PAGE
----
Truth to tell, I only recently realized how a brief encounter with Joe Strummer over 25 years ago completely reshaped my approach to writing. It was 1981, and the Clash were lined up to be the cover story for the inaugural issue of my magazine, Pulse: Tomorrow’s Trends Today. Their concert at the now defunct, but still lamented Bronco Bowl was nothing short of phenomenal, my photographer had gotten some great shots, and all that was left to do was the backstage interview with Joe Strummer.
I wasn’t a stranger to rock journalism, and I’d certainly done more than a few interviews at this point. But Strummer, for whatever reason, was utterly uncooperative. Maybe he was tired, perhaps he was taking his fresh Mohawk too seriously, or it could have been he knew punk was over and he wanted to ride it out on one last wave of bravado. It doesn’t matter.
But the interview was going nowhere. No matter what I asked him, he’d just say, “You tell me.” Finally, after several minutes of that, he looked at me and snarled, “You yanks don’t know anything about rock and roll.” I was flabbergasted and enraged. “Excuse me,” I blurted, “We invented rock and roll. You Brits are just borrowing it.”
There was a moment of tension as backstage jaws dropped, waiting for the next volley. Strummer just grinned, took a swig of beer, shook my hand and walked away. To make a long story short, I still got my story, the Clash were still my cover feature and l learned a valuable lesson about journalism, especially rock journalism. And that was never, ever be intimidated by your subject. Had it not been for Joe Strummer, I might have gone through life blissfully unaware of the importance of stripping away masks in the course of an interview. With Strummer, that was easier said than done.
Joe Strummer wore a lot of masks, and it’s only now, nearly five years after his untimely death, that we’re beginning to understand the real man behind them. The Future is Unwritten, the soundtrack from Julian Temple’s Strummer biopic of the same name, offers a bit of insight into the man. From 1999-2002, he hosted his own radio program on the BBC World Service, where he had free reign over the music he played. This album takes that radio format, couples it with interview snippets and rare tracks, and ultimately offers a snapshot of the dying days of the 20th century.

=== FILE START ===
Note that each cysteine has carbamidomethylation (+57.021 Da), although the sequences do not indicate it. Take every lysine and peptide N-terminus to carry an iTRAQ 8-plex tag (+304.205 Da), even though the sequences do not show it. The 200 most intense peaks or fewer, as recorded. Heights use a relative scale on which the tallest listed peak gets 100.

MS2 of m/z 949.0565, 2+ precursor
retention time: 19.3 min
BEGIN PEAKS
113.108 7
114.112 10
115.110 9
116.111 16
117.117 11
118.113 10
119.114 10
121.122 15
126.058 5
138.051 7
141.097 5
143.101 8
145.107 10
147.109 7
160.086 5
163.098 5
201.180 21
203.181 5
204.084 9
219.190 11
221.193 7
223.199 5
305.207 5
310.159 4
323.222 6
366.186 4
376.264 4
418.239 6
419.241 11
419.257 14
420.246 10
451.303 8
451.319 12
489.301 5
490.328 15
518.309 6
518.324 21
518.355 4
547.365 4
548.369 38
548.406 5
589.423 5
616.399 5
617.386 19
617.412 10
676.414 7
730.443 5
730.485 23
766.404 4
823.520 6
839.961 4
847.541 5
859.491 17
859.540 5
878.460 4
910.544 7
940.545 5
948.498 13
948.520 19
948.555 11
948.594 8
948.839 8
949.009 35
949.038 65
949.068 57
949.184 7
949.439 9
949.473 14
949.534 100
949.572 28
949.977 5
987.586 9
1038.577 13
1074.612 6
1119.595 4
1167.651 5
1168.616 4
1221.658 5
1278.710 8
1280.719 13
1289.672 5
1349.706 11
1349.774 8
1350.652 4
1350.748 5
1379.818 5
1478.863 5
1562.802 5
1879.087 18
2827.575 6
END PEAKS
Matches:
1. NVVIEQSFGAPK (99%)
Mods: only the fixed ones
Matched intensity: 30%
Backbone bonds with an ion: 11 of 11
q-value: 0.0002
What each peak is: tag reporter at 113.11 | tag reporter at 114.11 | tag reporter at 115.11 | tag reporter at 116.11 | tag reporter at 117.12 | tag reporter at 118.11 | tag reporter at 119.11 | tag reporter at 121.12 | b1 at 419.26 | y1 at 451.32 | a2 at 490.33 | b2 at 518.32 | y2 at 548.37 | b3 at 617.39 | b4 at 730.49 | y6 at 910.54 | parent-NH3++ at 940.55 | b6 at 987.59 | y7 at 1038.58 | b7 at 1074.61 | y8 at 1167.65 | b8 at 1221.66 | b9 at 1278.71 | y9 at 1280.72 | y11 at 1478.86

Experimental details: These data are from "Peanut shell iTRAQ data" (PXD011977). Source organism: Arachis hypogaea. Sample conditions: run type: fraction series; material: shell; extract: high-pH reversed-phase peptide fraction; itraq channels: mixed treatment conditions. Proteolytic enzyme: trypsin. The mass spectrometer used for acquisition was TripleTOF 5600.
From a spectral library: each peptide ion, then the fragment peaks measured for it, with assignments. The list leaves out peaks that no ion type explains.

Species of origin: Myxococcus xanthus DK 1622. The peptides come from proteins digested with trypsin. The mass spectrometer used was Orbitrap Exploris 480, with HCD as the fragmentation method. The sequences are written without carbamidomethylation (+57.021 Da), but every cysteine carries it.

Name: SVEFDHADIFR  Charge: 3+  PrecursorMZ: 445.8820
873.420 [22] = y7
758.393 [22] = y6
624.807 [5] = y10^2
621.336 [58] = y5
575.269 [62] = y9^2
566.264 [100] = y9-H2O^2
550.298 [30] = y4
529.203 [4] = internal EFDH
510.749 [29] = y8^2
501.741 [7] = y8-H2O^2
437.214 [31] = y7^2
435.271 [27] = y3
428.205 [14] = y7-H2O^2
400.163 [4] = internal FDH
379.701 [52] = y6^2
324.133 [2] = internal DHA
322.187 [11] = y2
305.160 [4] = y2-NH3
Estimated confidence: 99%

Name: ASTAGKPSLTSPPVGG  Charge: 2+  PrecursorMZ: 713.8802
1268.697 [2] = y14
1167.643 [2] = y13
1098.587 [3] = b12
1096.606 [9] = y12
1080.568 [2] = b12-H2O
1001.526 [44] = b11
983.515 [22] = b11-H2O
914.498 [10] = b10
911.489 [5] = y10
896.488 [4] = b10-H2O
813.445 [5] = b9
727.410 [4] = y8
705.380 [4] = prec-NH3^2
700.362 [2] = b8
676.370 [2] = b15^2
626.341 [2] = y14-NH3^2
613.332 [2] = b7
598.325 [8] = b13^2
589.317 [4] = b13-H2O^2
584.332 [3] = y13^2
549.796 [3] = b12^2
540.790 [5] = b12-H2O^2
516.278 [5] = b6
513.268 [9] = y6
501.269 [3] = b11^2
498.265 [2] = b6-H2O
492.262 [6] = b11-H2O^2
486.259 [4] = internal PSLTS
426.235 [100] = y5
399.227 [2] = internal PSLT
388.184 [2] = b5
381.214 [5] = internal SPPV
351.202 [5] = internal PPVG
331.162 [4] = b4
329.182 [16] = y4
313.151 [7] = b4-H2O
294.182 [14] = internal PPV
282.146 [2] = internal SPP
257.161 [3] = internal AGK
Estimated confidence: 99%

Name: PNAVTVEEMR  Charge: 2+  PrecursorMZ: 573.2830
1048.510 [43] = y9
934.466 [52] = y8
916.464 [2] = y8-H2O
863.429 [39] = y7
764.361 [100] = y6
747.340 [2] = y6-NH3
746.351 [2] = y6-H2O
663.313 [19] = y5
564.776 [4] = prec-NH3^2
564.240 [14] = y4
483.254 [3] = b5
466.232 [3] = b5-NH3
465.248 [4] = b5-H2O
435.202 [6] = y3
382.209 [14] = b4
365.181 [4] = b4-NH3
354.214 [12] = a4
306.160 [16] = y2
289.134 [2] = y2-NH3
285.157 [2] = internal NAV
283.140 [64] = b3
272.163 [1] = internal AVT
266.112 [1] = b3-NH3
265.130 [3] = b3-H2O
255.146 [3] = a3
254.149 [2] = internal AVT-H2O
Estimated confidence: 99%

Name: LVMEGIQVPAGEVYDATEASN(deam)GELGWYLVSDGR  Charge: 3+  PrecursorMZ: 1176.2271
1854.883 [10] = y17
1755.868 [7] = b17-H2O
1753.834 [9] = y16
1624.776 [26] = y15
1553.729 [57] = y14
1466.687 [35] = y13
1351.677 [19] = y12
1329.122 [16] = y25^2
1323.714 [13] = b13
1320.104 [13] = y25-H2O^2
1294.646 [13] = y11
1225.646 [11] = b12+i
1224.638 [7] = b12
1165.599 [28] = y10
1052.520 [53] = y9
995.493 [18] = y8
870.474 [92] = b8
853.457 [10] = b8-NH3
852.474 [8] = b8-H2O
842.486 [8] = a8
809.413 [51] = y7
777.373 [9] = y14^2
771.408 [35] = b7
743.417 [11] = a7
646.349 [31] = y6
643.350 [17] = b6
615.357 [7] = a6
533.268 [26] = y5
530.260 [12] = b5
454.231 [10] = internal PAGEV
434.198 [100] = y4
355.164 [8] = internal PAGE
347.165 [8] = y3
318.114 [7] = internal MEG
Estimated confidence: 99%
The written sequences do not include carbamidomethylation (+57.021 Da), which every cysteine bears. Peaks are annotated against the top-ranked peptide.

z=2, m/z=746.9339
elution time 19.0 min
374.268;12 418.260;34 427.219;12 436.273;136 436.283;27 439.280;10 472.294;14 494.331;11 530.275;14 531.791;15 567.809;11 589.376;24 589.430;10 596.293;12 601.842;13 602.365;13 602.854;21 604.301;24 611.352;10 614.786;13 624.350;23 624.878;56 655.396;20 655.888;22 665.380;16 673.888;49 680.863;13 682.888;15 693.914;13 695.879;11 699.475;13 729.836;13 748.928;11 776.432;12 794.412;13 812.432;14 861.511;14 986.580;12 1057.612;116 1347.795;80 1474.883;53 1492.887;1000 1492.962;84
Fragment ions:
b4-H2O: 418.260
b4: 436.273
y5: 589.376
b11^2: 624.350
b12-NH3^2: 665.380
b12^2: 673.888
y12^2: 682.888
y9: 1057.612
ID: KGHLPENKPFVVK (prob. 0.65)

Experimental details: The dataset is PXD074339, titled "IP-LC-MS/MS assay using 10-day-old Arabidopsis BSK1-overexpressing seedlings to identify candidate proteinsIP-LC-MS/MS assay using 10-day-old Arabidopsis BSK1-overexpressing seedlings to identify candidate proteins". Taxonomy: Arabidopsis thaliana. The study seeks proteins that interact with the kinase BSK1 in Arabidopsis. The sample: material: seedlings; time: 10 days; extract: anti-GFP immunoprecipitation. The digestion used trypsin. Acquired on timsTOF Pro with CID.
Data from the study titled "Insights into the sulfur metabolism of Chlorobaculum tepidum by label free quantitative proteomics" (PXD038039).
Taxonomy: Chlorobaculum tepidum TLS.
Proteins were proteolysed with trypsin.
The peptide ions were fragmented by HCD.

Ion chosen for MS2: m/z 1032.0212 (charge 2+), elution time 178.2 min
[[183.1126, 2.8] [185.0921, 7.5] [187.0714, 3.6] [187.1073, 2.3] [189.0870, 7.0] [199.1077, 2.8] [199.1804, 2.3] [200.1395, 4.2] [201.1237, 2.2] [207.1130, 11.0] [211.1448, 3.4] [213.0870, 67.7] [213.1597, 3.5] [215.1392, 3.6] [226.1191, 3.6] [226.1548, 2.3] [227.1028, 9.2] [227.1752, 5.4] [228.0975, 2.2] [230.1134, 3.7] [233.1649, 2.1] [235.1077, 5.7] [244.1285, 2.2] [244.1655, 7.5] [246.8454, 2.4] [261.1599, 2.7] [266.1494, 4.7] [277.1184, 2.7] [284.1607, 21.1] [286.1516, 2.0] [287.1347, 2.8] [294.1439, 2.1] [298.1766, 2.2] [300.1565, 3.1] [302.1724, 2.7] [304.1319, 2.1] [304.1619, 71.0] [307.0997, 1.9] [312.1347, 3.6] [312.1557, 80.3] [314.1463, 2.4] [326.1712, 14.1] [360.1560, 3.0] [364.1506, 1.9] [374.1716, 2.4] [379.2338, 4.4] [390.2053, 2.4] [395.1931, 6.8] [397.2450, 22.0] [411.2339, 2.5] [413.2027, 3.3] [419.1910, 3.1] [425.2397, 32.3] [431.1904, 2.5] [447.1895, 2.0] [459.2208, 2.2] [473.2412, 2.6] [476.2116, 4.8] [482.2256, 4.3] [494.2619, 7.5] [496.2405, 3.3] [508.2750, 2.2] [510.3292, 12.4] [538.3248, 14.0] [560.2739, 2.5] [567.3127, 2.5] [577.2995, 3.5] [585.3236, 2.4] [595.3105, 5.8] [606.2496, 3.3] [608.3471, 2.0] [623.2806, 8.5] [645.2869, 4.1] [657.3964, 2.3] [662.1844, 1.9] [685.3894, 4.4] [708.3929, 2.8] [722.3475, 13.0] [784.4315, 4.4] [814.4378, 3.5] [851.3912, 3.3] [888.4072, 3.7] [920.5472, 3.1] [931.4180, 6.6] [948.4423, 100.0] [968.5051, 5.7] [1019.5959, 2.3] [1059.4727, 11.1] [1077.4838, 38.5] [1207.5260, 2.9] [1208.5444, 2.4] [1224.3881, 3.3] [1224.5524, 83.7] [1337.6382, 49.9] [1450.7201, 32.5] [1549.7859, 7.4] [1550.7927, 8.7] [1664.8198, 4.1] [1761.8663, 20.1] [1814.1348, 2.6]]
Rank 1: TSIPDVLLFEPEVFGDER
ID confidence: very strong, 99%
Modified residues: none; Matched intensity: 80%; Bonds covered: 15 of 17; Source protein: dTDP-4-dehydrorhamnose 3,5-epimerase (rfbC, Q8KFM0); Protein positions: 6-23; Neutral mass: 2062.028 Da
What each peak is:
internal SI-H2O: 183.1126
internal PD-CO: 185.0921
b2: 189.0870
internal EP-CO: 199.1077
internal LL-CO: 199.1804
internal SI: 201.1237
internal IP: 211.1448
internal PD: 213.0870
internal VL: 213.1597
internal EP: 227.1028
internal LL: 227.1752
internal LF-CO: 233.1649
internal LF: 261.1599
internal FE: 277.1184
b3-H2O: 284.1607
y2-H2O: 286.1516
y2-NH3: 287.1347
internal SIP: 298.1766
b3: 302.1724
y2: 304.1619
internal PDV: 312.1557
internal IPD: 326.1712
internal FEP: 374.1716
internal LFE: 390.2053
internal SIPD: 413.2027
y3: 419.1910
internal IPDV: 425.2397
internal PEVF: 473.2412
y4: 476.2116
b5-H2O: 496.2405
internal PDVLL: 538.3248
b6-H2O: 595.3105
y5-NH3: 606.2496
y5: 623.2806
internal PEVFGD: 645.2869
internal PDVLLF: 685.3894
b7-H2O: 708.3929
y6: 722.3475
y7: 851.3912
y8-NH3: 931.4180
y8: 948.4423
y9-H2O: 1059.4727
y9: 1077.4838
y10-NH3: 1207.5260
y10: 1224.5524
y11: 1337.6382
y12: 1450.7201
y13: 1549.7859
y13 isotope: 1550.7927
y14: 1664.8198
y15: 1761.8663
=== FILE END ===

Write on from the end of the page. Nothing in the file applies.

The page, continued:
“Joe, we’re going to have your name on the screen,” a disembodied voice asks as the album opens. “Is there anything you’d like us to write under it—Mescalaro, Clash, anything. .?”
“I’d like you to write ‘punk rock warlord,” he replies, “with ‘warlord’ being one word.” And from there, he launches into an a cappella rendition of “White Riot.” It’s a worthy nod to the meaning of punk, stripped of everything but rage. It’s only fitting that “White Riot” is followed by Rashid Taha’s Arabic update of “Rock the Casbah.” Not one of the Clash’s best songs, it nonetheless illustrates how keenly aware the band was of global politics. It was a work of satire, made all the more poignant when sung in Arabic and presented as a mixtape.
The Future Is Unwritten isn’t about rehashing the Clash, though. It’s more of a musical memoir that details Strummer’s influences and loves, and the impact they had on the evolution of the Clash and his later projects. Some of those influences are obvious. MC5’s 1968 recording of “Kick out the Jams” is a seminal proto punk piece that laid the groundwork for the entire punk movement. But the Clash, particularly Strummer. were never content to merely ride the punk wave. Early on, they strayed from the constraints of punk, and redefined it as a genre. As their frontman, Strummer led the band into areas that, at the time, prompted some hardcore punks to accuse the band of selling out.
Nothing, in fact, could have been further from the truth. By embracing unlikely idioms and incorporating them into the Clash sound, Strummer exemplified the punk dictum of “the first rule is there are no rules.” Strummer’s work with his pre-Clash band the 101ers had already shown his predisposition to roots rock, as illustrated here with their 1976 recording of “Keys to Your Heart.” Strummer acknowledges a debt to Elvis Presley as he introduces the Kings “Crawfish,” and exhibits a profound understanding of American message music as he spins Tim Hardin’s “Black Sheep Boy.”
What makes The Future Is Unwritten a beautiful album is the way in which it segues from one genre to another, intertwining the Clash, Strummer’s later music ventures and the influences that permeated his music and shaped his path. Woody Guthrie, Nina Simone, U-Roy and Bob Dylan all resided in Strummer’s thoughts. The 25 tracks on this album, punctuated by comments from Strummer, offer a glimpse into the way the man’s mind worked.
Joe Strummer was a complex man, and he could often be infuriating. I think he rather enjoyed being perceived as an enigma. But upon listening to this album, it’s apparent that Strummer was a sum much greater than the parts he shared with us. This album shines a much needed sliver of light on his unforgettable legacy.